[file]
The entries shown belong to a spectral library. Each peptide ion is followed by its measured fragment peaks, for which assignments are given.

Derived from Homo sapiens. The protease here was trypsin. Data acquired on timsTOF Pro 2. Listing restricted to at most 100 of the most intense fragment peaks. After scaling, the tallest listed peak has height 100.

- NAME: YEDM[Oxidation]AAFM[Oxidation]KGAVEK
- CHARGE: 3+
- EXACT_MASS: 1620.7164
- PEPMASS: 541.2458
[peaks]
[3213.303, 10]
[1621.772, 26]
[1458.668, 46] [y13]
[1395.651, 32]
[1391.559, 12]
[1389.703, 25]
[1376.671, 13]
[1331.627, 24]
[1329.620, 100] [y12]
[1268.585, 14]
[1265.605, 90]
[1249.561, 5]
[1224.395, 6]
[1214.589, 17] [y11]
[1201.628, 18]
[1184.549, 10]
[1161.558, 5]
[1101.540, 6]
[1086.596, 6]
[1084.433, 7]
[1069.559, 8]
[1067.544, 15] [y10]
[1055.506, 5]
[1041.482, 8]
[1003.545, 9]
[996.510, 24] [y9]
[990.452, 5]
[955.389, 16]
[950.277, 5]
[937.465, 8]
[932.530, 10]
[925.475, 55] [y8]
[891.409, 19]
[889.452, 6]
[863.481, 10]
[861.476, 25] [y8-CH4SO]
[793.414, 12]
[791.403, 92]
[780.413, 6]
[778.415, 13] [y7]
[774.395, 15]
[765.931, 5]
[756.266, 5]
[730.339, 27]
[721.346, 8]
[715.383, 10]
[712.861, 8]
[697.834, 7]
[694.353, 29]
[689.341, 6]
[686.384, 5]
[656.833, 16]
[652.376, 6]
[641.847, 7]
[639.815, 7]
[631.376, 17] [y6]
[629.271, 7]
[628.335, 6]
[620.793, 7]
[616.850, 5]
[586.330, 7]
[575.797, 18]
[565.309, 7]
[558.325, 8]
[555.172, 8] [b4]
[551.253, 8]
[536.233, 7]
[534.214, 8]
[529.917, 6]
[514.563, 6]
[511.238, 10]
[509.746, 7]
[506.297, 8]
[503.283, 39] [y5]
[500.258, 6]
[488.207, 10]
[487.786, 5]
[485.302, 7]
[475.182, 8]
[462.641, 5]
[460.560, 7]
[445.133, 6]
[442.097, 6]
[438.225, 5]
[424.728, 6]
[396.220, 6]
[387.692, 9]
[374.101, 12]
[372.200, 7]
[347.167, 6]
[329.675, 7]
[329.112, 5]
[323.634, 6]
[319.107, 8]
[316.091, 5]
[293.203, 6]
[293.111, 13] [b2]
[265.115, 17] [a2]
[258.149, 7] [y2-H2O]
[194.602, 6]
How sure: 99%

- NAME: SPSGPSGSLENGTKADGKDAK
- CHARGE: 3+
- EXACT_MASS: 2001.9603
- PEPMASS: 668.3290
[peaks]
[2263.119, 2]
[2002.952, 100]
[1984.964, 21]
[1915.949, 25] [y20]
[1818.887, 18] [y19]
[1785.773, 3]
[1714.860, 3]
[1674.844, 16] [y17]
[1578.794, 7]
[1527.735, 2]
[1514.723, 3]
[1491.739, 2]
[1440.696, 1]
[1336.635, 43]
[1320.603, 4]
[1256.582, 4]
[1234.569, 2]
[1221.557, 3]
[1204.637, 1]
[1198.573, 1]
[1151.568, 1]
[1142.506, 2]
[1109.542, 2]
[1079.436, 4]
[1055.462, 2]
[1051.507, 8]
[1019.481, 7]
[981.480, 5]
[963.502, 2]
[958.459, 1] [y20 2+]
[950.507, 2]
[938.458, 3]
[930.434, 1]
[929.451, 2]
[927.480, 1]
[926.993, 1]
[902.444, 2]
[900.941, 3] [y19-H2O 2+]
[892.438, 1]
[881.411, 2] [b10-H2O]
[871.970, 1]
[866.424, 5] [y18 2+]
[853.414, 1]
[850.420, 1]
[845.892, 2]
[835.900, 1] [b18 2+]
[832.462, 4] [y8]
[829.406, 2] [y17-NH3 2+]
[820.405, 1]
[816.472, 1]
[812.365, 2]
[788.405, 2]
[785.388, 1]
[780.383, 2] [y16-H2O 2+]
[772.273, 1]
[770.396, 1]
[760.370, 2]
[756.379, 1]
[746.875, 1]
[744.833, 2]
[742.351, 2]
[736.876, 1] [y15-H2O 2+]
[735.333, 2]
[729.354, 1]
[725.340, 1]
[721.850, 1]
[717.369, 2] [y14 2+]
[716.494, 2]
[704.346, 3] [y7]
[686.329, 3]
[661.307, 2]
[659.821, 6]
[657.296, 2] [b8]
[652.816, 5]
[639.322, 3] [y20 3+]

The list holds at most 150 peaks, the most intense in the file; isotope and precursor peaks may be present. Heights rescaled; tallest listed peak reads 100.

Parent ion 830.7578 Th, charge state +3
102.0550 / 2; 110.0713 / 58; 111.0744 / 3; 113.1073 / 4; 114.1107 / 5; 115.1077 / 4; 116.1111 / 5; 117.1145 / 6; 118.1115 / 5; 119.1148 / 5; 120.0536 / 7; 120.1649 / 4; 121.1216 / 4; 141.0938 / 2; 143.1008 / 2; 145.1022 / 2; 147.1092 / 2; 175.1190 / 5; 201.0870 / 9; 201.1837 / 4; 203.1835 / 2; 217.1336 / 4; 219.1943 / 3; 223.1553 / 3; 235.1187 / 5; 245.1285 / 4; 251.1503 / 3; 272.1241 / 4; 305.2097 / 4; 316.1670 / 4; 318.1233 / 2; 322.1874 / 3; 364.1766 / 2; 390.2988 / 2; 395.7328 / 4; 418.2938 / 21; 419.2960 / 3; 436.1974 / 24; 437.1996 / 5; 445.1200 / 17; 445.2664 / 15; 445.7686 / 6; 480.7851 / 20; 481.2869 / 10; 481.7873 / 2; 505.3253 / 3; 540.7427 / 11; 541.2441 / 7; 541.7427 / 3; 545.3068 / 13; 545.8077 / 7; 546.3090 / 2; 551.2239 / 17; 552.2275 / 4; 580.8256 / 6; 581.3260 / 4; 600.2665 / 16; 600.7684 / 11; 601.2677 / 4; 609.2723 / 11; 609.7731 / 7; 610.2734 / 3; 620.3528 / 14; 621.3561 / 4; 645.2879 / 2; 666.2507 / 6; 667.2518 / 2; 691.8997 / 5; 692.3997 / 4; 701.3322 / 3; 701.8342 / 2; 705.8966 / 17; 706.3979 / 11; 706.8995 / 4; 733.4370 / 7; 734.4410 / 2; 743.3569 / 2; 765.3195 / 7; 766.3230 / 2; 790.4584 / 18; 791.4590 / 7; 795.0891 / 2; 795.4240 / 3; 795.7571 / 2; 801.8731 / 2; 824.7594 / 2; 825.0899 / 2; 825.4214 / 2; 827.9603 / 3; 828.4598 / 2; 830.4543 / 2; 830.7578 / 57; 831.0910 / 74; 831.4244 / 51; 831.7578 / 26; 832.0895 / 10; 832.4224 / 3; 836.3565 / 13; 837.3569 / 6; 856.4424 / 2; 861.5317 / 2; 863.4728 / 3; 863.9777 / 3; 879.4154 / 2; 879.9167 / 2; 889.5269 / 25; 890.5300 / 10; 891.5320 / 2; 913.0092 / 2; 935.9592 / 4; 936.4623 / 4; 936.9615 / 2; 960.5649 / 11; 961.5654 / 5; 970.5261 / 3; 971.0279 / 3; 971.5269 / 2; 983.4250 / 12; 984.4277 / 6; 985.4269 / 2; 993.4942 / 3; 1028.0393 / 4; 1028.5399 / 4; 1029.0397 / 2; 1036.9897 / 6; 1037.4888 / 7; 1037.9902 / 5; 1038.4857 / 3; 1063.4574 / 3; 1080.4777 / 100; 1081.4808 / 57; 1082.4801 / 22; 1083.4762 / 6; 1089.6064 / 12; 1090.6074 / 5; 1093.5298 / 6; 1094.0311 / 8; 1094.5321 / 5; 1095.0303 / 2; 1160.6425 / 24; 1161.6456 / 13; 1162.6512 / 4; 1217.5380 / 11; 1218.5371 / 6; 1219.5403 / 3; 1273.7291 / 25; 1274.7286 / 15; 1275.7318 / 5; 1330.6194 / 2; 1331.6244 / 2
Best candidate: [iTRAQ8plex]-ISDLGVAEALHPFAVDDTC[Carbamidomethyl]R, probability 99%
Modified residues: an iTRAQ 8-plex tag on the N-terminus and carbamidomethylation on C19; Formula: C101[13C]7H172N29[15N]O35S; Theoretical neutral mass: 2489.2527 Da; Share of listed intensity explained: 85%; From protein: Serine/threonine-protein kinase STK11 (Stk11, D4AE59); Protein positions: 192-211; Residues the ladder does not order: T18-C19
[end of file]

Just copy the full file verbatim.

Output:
The entries shown belong to a spectral library. Each peptide ion is followed by its measured fragment peaks, for which assignments are given.

Derived from Homo sapiens. The protease here was trypsin. Data acquired on timsTOF Pro 2. Listing restricted to at most 100 of the most intense fragment peaks. After scaling, the tallest listed peak has height 100.

- NAME: YEDM[Oxidation]AAFM[Oxidation]KGAVEK
- CHARGE: 3+
- EXACT_MASS: 1620.7164
- PEPMASS: 541.2458
[peaks]
[3213.303, 10]
[1621.772, 26]
[1458.668, 46] [y13]
[1395.651, 32]
[1391.559, 12]
[1389.703, 25]
[1376.671, 13]
[1331.627, 24]
[1329.620, 100] [y12]
[1268.585, 14]
[1265.605, 90]
[1249.561, 5]
[1224.395, 6]
[1214.589, 17] [y11]
[1201.628, 18]
[1184.549, 10]
[1161.558, 5]
[1101.540, 6]
[1086.596, 6]
[1084.433, 7]
[1069.559, 8]
[1067.544, 15] [y10]
[1055.506, 5]
[1041.482, 8]
[1003.545, 9]
[996.510, 24] [y9]
[990.452, 5]
[955.389, 16]
[950.277, 5]
[937.465, 8]
[932.530, 10]
[925.475, 55] [y8]
[891.409, 19]
[889.452, 6]
[863.481, 10]
[861.476, 25] [y8-CH4SO]
[793.414, 12]
[791.403, 92]
[780.413, 6]
[778.415, 13] [y7]
[774.395, 15]
[765.931, 5]
[756.266, 5]
[730.339, 27]
[721.346, 8]
[715.383, 10]
[712.861, 8]
[697.834, 7]
[694.353, 29]
[689.341, 6]
[686.384, 5]
[656.833, 16]
[652.376, 6]
[641.847, 7]
[639.815, 7]
[631.376, 17] [y6]
[629.271, 7]
[628.335, 6]
[620.793, 7]
[616.850, 5]
[586.330, 7]
[575.797, 18]
[565.309, 7]
[558.325, 8]
[555.172, 8] [b4]
[551.253, 8]
[536.233, 7]
[534.214, 8]
[529.917, 6]
[514.563, 6]
[511.238, 10]
[509.746, 7]
[506.297, 8]
[503.283, 39] [y5]
[500.258, 6]
[488.207, 10]
[487.786, 5]
[485.302, 7]
[475.182, 8]
[462.641, 5]
[460.560, 7]
[445.133, 6]
[442.097, 6]
[438.225, 5]
[424.728, 6]
[396.220, 6]
[387.692, 9]
[374.101, 12]
[372.200, 7]
[347.167, 6]
[329.675, 7]
[329.112, 5]
[323.634, 6]
[319.107, 8]
[316.091, 5]
[293.203, 6]
[293.111, 13] [b2]
[265.115, 17] [a2]
[258.149, 7] [y2-H2O]
[194.602, 6]
How sure: 99%

- NAME: SPSGPSGSLENGTKADGKDAK
- CHARGE: 3+
- EXACT_MASS: 2001.9603
- PEPMASS: 668.3290
[peaks]
[2263.119, 2]
[2002.952, 100]
[1984.964, 21]
[1915.949, 25] [y20]
[1818.887, 18] [y19]
[1785.773, 3]
[1714.860, 3]
[1674.844, 16] [y17]
[1578.794, 7]
[1527.735, 2]
[1514.723, 3]
[1491.739, 2]
[1440.696, 1]
[1336.635, 43]
[1320.603, 4]
[1256.582, 4]
[1234.569, 2]
[1221.557, 3]
[1204.637, 1]
[1198.573, 1]
[1151.568, 1]
[1142.506, 2]
[1109.542, 2]
[1079.436, 4]
[1055.462, 2]
[1051.507, 8]
[1019.481, 7]
[981.480, 5]
[963.502, 2]
[958.459, 1] [y20 2+]
[950.507, 2]
[938.458, 3]
[930.434, 1]
[929.451, 2]
[927.480, 1]
[926.993, 1]
[902.444, 2]
[900.941, 3] [y19-H2O 2+]
[892.438, 1]
[881.411, 2] [b10-H2O]
[871.970, 1]
[866.424, 5] [y18 2+]
[853.414, 1]
[850.420, 1]
[845.892, 2]
[835.900, 1] [b18 2+]
[832.462, 4] [y8]
[829.406, 2] [y17-NH3 2+]
[820.405, 1]
[816.472, 1]
[812.365, 2]
[788.405, 2]
[785.388, 1]
[780.383, 2] [y16-H2O 2+]
[772.273, 1]
[770.396, 1]
[760.370, 2]
[756.379, 1]
[746.875, 1]
[744.833, 2]
[742.351, 2]
[736.876, 1] [y15-H2O 2+]
[735.333, 2]
[729.354, 1]
[725.340, 1]
[721.850, 1]
[717.369, 2] [y14 2+]
[716.494, 2]
[704.346, 3] [y7]
[686.329, 3]
[661.307, 2]
[659.821, 6]
[657.296, 2] [b8]
[652.816, 5]
[639.322, 3] [y20 3+]

The list holds at most 150 peaks, the most intense in the file; isotope and precursor peaks may be present. Heights rescaled; tallest listed peak reads 100.

Parent ion 830.7578 Th, charge state +3
102.0550 / 2; 110.0713 / 58; 111.0744 / 3; 113.1073 / 4; 114.1107 / 5; 115.1077 / 4; 116.1111 / 5; 117.1145 / 6; 118.1115 / 5; 119.1148 / 5; 120.0536 / 7; 120.1649 / 4; 121.1216 / 4; 141.0938 / 2; 143.1008 / 2; 145.1022 / 2; 147.1092 / 2; 175.1190 / 5; 201.0870 / 9; 201.1837 / 4; 203.1835 / 2; 217.1336 / 4; 219.1943 / 3; 223.1553 / 3; 235.1187 / 5; 245.1285 / 4; 251.1503 / 3; 272.1241 / 4; 305.2097 / 4; 316.1670 / 4; 318.1233 / 2; 322.1874 / 3; 364.1766 / 2; 390.2988 / 2; 395.7328 / 4; 418.2938 / 21; 419.2960 / 3; 436.1974 / 24; 437.1996 / 5; 445.1200 / 17; 445.2664 / 15; 445.7686 / 6; 480.7851 / 20; 481.2869 / 10; 481.7873 / 2; 505.3253 / 3; 540.7427 / 11; 541.2441 / 7; 541.7427 / 3; 545.3068 / 13; 545.8077 / 7; 546.3090 / 2; 551.2239 / 17; 552.2275 / 4; 580.8256 / 6; 581.3260 / 4; 600.2665 / 16; 600.7684 / 11; 601.2677 / 4; 609.2723 / 11; 609.7731 / 7; 610.2734 / 3; 620.3528 / 14; 621.3561 / 4; 645.2879 / 2; 666.2507 / 6; 667.2518 / 2; 691.8997 / 5; 692.3997 / 4; 701.3322 / 3; 701.8342 / 2; 705.8966 / 17; 706.3979 / 11; 706.8995 / 4; 733.4370 / 7; 734.4410 / 2; 743.3569 / 2; 765.3195 / 7; 766.3230 / 2; 790.4584 / 18; 791.4590 / 7; 795.0891 / 2; 795.4240 / 3; 795.7571 / 2; 801.8731 / 2; 824.7594 / 2; 825.0899 / 2; 825.4214 / 2; 827.9603 / 3; 828.4598 / 2; 830.4543 / 2; 830.7578 / 57; 831.0910 / 74; 831.4244 / 51; 831.7578 / 26; 832.0895 / 10; 832.4224 / 3; 836.3565 / 13; 837.3569 / 6; 856.4424 / 2; 861.5317 / 2; 863.4728 / 3; 863.9777 / 3; 879.4154 / 2; 879.9167 / 2; 889.5269 / 25; 890.5300 / 10; 891.5320 / 2; 913.0092 / 2; 935.9592 / 4; 936.4623 / 4; 936.9615 / 2; 960.5649 / 11; 961.5654 / 5; 970.5261 / 3; 971.0279 / 3; 971.5269 / 2; 983.4250 / 12; 984.4277 / 6; 985.4269 / 2; 993.4942 / 3; 1028.0393 / 4; 1028.5399 / 4; 1029.0397 / 2; 1036.9897 / 6; 1037.4888 / 7; 1037.9902 / 5; 1038.4857 / 3; 1063.4574 / 3; 1080.4777 / 100; 1081.4808 / 57; 1082.4801 / 22; 1083.4762 / 6; 1089.6064 / 12; 1090.6074 / 5; 1093.5298 / 6; 1094.0311 / 8; 1094.5321 / 5; 1095.0303 / 2; 1160.6425 / 24; 1161.6456 / 13; 1162.6512 / 4; 1217.5380 / 11; 1218.5371 / 6; 1219.5403 / 3; 1273.7291 / 25; 1274.7286 / 15; 1275.7318 / 5; 1330.6194 / 2; 1331.6244 / 2
Best candidate: [iTRAQ8plex]-ISDLGVAEALHPFAVDDTC[Carbamidomethyl]R, probability 99%
Modified residues: an iTRAQ 8-plex tag on the N-terminus and carbamidomethylation on C19; Formula: C101[13C]7H172N29[15N]O35S; Theoretical neutral mass: 2489.2527 Da; Share of listed intensity explained: 85%; From protein: Serine/threonine-protein kinase STK11 (Stk11, D4AE59); Protein positions: 192-211; Residues the ladder does not order: T18-C19